How good is the Roland TD 11 really? Is it something for beginners? Will advanced drummers thrive on it?
At the end of this Roland td 11 review, you’ll know and will be able to make an informed decision.
But beware: this is not an “I can name a hundred different technical features of the Roland TD 11 review”. I’m looking at the Roland TD 11 (K and KV) from a drummer’s perspective.
Rather, I evaluate the features you’ll use on a daily basis – and ignore all the rest. I don’t care if the TD 11 has a “KD-9” kick pad. I only care what it can do. If you want product descriptions, Ebay will give you loads.
If you’re in for actual drumming and don’t know whether this kit will fit you, bear with me. I’ve owned the Roland TD 11 K for years, so you’re in for first-hand experience.
Table of Contents
- Roland TD 11 Review at a Glance
- Who’s the Roland TD 11 for?
- Is the Roland TD 11 Module Good for Home Recording? ?
- Playing live with the Roland TD 11?
- What about Practicing?
- Will the Roland TD 11 grow with you?
- My Final Opinion
- Your Roland TD 11 Questions
Roland TD 11 Review at a Glance[P_REVIEW post_id=130 visual=’full’]
Who’s the Roland TD 11 for?
To figure that out, you should answer two questions:
1. Are you a beginner or an intermediate/advanced drummer?
Actually this isn’t the crucial question. But it’s probably the one you’re asking yourself. The more useful question would be this: How much are you willing to spend on an electronic drum kit? If the answer is “as little as possible”, better look at really good and afforadble electronic drum sets.
If you’re okay with the Roland TD 11’s price, it doesn’t matter whether you’re a beginner or an advanced drummer. Simply ask yourself question 2 and I’ll show you whether the Roland TD 11 is for you or not.
2. What do you want to use the Roland TD 11 for?
Usually you’ll have one or more of three reasons: (home) recording or playing live or practicing.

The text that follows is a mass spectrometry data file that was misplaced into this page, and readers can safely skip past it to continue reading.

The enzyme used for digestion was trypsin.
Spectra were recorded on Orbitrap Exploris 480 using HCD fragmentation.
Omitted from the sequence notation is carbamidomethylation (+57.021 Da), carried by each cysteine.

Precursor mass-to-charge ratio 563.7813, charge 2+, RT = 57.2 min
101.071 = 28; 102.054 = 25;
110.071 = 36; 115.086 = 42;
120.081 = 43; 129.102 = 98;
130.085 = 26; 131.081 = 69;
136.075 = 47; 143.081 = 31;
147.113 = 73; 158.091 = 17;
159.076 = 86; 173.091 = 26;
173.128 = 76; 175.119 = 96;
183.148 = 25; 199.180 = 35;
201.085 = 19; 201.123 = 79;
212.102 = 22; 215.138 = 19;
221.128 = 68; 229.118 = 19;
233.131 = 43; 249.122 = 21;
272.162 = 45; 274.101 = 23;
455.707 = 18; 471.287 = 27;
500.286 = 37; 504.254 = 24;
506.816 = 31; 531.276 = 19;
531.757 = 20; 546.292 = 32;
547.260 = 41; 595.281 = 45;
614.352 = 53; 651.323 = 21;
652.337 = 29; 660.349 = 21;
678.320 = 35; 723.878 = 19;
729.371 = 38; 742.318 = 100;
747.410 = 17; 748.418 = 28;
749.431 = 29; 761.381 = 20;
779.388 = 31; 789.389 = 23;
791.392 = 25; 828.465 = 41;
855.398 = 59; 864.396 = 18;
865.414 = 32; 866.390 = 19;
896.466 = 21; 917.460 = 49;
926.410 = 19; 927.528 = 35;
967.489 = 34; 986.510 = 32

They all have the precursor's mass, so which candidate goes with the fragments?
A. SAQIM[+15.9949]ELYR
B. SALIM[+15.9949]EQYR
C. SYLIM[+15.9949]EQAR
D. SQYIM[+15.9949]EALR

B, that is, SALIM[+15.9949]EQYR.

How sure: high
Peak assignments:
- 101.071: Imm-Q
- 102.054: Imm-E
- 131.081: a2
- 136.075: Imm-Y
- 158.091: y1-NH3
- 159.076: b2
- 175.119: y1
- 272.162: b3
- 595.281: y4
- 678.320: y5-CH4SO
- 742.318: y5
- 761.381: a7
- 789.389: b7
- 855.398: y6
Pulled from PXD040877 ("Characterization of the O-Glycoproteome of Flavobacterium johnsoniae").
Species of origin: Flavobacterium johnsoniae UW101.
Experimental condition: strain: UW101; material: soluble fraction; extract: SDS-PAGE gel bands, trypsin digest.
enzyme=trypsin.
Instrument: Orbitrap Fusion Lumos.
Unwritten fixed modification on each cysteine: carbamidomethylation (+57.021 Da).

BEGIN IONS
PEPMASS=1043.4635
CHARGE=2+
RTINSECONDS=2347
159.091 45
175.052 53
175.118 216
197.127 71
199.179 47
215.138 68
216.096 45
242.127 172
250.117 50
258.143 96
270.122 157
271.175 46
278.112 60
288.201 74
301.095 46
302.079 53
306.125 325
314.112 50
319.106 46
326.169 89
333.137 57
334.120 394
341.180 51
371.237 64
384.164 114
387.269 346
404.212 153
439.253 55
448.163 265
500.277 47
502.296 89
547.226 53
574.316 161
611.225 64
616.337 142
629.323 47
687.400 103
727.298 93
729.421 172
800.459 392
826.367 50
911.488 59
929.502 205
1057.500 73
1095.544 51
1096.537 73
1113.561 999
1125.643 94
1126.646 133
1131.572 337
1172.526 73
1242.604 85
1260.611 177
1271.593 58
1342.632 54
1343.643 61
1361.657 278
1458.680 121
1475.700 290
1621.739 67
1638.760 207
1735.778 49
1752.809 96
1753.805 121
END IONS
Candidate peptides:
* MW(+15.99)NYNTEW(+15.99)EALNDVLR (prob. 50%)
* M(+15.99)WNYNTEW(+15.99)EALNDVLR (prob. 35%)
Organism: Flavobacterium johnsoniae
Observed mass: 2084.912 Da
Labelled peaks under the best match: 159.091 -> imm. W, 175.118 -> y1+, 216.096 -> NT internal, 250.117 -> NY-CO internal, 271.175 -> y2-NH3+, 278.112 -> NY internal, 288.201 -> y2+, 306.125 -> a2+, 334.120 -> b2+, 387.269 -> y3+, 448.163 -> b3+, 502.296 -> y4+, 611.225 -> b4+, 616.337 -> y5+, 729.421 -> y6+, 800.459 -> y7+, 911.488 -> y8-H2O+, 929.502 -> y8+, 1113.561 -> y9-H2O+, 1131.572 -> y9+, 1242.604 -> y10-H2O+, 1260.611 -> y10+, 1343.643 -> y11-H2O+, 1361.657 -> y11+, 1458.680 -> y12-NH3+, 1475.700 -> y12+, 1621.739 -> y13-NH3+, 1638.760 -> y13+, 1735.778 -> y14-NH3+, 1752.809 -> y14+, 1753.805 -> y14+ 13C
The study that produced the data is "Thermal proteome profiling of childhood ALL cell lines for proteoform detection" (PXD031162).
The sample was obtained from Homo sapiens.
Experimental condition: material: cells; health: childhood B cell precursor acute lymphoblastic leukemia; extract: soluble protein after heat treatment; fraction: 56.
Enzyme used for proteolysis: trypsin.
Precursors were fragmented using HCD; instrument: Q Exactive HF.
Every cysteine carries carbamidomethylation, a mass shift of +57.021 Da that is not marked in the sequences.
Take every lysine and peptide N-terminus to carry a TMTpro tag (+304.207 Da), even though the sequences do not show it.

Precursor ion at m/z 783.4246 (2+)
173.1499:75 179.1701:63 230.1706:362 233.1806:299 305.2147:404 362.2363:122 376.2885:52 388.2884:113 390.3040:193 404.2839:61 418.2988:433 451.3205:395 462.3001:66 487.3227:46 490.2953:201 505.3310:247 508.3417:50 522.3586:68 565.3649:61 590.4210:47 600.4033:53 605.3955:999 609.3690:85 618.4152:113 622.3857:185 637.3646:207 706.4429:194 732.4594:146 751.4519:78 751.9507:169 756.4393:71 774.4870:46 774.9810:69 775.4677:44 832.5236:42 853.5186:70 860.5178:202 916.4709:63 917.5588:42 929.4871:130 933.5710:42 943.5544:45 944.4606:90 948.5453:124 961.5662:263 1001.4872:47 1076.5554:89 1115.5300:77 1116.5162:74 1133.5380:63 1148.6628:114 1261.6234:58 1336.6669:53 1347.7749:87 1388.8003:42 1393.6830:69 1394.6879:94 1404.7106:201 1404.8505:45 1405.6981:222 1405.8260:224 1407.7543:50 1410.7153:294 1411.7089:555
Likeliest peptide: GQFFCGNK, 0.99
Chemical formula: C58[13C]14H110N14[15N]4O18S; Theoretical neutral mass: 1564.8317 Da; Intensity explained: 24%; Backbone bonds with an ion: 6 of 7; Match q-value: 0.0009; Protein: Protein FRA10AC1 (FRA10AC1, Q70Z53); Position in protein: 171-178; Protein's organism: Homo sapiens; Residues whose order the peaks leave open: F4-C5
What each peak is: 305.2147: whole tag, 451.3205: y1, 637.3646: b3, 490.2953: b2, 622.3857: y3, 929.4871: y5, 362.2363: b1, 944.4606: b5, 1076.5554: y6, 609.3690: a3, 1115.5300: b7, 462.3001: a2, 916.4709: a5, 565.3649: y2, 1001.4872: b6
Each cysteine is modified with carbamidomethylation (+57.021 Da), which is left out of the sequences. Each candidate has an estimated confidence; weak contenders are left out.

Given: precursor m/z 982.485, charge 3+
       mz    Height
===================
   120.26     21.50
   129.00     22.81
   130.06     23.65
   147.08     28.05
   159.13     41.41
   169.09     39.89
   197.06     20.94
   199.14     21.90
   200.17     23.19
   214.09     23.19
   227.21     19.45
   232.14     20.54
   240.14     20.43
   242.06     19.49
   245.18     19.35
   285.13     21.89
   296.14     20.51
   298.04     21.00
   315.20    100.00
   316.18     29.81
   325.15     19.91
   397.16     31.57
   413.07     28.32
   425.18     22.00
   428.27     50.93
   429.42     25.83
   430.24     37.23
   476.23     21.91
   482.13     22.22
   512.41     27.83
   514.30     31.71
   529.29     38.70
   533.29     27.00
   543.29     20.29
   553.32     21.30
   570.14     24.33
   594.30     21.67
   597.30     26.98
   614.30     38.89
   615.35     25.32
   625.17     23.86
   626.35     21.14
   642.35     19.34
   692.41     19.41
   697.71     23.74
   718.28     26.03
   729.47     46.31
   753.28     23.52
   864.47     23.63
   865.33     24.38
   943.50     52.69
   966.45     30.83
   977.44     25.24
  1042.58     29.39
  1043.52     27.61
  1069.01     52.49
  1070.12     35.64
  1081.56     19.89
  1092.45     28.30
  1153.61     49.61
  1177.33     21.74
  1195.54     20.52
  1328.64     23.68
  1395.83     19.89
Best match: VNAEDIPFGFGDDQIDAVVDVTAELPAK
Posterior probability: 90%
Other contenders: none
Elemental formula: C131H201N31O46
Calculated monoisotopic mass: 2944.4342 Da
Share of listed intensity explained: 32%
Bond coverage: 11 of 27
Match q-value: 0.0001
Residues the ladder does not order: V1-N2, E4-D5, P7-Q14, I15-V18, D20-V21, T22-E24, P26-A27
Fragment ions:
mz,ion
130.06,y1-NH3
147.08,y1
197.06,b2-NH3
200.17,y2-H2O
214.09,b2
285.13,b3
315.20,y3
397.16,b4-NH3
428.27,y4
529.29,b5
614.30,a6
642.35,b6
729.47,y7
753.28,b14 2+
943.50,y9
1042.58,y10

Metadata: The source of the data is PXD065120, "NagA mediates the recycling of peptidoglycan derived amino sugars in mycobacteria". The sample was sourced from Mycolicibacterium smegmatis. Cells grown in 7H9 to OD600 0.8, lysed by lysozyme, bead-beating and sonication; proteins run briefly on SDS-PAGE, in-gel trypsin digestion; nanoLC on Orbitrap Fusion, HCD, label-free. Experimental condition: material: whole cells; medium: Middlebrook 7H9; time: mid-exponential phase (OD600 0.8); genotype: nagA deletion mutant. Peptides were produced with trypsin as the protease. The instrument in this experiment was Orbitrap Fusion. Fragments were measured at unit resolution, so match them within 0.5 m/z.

Is the Roland TD 11 Module Good for Home Recording? ?
The main reason you’re considering the TD 11 is (home) recording? Well, then it better brings a wide range of quality sounds, so you can record anything from metal to jazz.
Because preferences do change. And recording jobs even more so.
The Roland TD 11 has 25 drum kit sounds on board. Check out the variety:
On top of that you can define 25 drum kits yourself. And for that you can pick from 190 different sounds. See which sets drumming superstar Thomas Lang created out of that:
This is not enough for you? Well then just connect the TD 11 to your computer via MIDI cable and you’ll be able to trigger any sound in the library of your recording software.
As for the quality of sounds, Roland only records real instruments and you can hear that (here a little something recorded – and unedited – by myself on the TD 11):
What you can also hear is Roland’s “superNATURAL” sound technology. That is a fancy way of saying that your hits on the TD 11 will always sound different. Depending on how and where you hit, your sound will be louder, brighter or your reverb longer.
Personally, I wouldn’t be able to tell the difference between a recording of the Roland TD 11 and an acoustic drum set. Even without any modifications via recording software.
Freedrum- Play the drums anytime, anywhere
- Sensors are super accurate
- Good Value for Money
- Compatible with all major music software / DAWs
Sound for specialists: an electronic drum set that can be tuned?
This is the nitty-gritty for the real professional: you can set a range of sound parameters for every single drum/cymbal on the Roland TD 11.